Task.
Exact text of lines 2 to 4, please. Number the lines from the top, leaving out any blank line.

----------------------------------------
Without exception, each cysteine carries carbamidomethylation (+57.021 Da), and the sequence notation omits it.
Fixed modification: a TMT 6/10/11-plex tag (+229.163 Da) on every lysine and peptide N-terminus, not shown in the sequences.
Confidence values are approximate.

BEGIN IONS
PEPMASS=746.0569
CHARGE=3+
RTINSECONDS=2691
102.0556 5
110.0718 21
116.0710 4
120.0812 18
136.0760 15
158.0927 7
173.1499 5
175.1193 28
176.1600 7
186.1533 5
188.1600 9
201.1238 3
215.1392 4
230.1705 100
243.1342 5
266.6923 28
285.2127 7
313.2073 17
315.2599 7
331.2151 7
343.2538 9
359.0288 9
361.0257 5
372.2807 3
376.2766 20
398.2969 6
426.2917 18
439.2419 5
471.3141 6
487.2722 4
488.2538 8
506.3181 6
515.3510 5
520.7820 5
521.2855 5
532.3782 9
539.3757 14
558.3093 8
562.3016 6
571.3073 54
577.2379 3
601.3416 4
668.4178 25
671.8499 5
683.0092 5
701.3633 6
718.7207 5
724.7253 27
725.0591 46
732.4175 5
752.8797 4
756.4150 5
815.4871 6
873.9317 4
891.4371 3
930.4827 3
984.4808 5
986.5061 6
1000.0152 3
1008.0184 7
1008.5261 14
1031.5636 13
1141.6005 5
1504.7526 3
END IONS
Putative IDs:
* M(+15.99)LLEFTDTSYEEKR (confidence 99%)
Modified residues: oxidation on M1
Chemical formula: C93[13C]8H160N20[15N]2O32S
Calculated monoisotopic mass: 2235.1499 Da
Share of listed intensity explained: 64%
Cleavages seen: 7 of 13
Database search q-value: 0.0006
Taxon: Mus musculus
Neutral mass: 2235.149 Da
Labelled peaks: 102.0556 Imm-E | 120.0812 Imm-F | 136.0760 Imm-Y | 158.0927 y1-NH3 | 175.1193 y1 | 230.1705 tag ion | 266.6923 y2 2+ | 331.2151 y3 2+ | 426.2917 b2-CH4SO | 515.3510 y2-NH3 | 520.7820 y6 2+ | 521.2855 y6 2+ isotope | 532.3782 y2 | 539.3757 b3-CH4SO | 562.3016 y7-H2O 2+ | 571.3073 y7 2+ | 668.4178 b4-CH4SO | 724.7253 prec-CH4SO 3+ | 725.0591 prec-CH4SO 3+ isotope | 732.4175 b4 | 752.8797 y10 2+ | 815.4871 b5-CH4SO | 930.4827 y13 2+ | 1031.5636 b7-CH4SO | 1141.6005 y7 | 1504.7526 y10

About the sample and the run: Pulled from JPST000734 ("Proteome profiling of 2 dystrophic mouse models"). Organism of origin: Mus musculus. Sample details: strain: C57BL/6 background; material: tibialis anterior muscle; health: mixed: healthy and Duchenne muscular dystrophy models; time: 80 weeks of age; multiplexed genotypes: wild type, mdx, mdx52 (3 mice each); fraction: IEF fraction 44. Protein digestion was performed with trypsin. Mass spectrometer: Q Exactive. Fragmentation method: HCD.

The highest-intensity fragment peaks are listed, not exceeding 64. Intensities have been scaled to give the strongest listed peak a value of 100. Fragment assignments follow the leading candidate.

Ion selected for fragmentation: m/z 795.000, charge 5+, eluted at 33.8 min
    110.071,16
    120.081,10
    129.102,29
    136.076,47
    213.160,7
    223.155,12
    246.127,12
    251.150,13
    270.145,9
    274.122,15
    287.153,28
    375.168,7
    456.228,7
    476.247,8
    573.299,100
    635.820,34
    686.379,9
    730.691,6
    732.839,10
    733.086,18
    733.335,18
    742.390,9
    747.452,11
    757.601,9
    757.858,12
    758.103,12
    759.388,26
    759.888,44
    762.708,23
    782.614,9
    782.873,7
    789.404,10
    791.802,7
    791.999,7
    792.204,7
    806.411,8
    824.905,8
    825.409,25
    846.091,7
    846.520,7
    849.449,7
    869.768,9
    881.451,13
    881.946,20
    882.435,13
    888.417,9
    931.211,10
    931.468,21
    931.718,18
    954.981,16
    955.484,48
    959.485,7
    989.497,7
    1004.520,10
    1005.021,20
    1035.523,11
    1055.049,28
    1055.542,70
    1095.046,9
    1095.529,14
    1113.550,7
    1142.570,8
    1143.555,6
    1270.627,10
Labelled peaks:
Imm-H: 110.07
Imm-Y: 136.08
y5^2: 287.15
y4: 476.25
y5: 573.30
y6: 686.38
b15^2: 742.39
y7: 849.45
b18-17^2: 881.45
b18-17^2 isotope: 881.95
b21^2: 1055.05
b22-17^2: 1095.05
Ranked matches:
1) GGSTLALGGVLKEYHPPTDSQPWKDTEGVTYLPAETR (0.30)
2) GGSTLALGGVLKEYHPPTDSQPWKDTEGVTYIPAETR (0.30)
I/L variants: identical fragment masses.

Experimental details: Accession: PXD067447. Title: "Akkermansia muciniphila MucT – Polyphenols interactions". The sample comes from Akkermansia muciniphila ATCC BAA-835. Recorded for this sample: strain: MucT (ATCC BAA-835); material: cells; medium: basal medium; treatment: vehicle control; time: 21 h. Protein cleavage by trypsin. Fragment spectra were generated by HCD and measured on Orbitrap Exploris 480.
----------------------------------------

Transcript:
Fixed modification: a TMT 6/10/11-plex tag (+229.163 Da) on every lysine and peptide N-terminus, not shown in the sequences.
Confidence values are approximate.

BEGIN IONS